Two of the newspapers I read regularly run a weekly profile featuring a person, the person's primary way to work out, and the positives the person reaps from exercise. The profiles present both ends of the exercise spectrum.
This year, I've read about how a man worked out to qualify for and compete in Paris-Brest-Paris, a 90-hour, 1200-kilometer bicycling event and how a woman went from not being able to jog a full block to finishing a 5k running race. Years ago, I read how a long-time cyclist competes against and often beats the top local riders half his age and how first-time runner found peace and the willpower to lose 40 pounds.
These four examples attest to the adaptability of exercise, but also its Achilles' heel. Because exercise can do so many positive things, exercisers tend to attempt too much at once.
Like increase exercise intensity and the number of weekly workouts. Or attempt to lose body fat and add muscle mass.
Worse, too many see exercise as such an effective elixir that they don't give individual workouts and the good that they generate much thought. I once had a reader ask me, for instance, why he hurt his back moving furniture when he regularly walked for a full hour and fast! five times a week.
While that question simply sounds like a non-sequitur, it shows the faith some people place in their workouts. It also shows the need to do some serious consideration well before you break a sweat.
After all, if you're going to spend the five hours a week that that wounded walker does or 10 or the 15 or so I do you need to understand a bit about yourself and clearly define your goals. If not, your efforts won't be nearly as effective as they could be. So today's column will share some of the elements of my recent workouts to expound upon three things you should do each day before you don the workout gear.
Know your objective
Once a week, I ride so slowly it's embarrassing which is one of the reasons I do it inside on a stationary trainer. But the objective of an off-season Thursday morning workout is to use one-legged pedaling and the blood flow brought on by easy exercise to allow my legs to recover.
And do they ever need recovery.
The workout the day before is nothing but weightlifting for the upper legs at least 10 sets for the quadriceps and 10 sets for the hamstrings along with some stretching, all crammed into 55 minutes. In the four days before that, I generally ride between 10 and 11 hours and much of it is the cycling equivalent to weightlifting.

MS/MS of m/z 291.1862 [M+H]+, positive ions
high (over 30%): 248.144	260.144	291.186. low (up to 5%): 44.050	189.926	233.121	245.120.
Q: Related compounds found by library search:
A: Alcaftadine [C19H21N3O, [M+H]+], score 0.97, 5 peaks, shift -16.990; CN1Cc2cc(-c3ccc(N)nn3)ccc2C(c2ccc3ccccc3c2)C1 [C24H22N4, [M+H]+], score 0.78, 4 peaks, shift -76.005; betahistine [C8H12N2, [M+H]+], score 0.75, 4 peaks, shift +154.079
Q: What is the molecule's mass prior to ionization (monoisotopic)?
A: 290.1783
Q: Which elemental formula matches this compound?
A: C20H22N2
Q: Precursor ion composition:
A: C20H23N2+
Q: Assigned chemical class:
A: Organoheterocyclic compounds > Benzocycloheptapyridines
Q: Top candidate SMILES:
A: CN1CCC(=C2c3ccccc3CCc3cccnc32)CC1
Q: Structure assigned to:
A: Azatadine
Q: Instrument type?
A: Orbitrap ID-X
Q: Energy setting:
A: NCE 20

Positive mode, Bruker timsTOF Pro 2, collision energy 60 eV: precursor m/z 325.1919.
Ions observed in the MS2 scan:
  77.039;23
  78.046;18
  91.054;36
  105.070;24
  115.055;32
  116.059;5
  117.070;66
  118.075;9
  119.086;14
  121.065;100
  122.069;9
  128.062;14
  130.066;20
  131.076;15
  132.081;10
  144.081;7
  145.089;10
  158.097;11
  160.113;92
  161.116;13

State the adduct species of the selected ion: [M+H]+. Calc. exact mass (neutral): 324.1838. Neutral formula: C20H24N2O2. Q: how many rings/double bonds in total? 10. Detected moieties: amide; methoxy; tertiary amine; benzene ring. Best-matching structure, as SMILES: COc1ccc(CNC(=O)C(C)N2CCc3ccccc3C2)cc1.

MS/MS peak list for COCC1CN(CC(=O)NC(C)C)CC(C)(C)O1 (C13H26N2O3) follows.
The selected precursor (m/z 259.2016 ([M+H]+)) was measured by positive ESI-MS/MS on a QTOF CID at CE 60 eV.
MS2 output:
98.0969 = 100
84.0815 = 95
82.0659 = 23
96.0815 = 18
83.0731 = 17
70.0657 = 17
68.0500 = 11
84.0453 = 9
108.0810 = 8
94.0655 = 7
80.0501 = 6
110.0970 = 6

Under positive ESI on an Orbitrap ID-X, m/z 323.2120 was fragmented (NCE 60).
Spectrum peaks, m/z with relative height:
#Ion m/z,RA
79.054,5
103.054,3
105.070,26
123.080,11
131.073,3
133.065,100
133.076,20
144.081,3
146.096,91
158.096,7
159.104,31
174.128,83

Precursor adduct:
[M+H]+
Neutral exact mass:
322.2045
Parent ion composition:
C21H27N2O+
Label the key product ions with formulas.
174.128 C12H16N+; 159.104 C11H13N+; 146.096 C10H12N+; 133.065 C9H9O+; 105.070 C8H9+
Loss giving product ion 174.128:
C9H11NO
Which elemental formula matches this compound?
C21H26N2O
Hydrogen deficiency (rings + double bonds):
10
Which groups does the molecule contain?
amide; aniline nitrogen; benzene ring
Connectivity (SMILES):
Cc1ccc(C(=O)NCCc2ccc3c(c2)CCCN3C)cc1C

I use a gear far bigger than I would for optimal pedaling, force myself to stay seated, and bull my way up small hills.
Working harder than I do on a Thursday would certainly burn more calories and produce a more productive workout for that single day, but it would sabotage the master plan.
Create a plan
For about six weeks in 2009, I experienced what every serious older athlete dreams about. Hard work had seemingly turned back the hands of time.
At 48, I was riding better than I did at 43 when my season-long results led to me being named Pennsylvania's Best 40+ All-Around Rider. I had won two of the first three races, finished second in the other, and was one mile away from winning a third when my back tire rolled off the rim in a turn.
The result: a break in my right femur that was so long it required two x-rays.
The recovery was supposed to take 12 months, and even though I was racing again in four, I still don't feel fully recovered yet. I still experience discomfort on certain days when I go 100 percent especially in aerodynamic position needed to race a time trial.
As a result, the goal this off-season is to get rid of that discomfort while adding power. Much of my riding and all the lifting with my legs is done with that in mind.
The benefit to having a plan like this beyond possibly improving future performance is that I'm almost always motivated to get up at 4:05 on weekdays to workout or ride eight-plus hours over a chilly and windy weekend.
Accept that exercise is both
an art and a science
Using elements of science to guide your workouts, whether it be through a prescribed training formula, a diet plan, or technology incorporated into exercise machinery, is great if you use it as a guide and not gospel.
Before every bicycle ride, for example, I can tell you much of the ride I'd like to do with my heart rate above 140 beats a minute. But heart rate is affected by so many things, cumulative fatigue, heat and humidity, the terrain of the ride, and gear selection, that I often alter the number in the middle of the ride.
Although you need to incorporate science to create the most effective workouts, you must never forget that performing the workout itself is more akin to art than science. If something feels right, far more often than it is not, it is right for your body.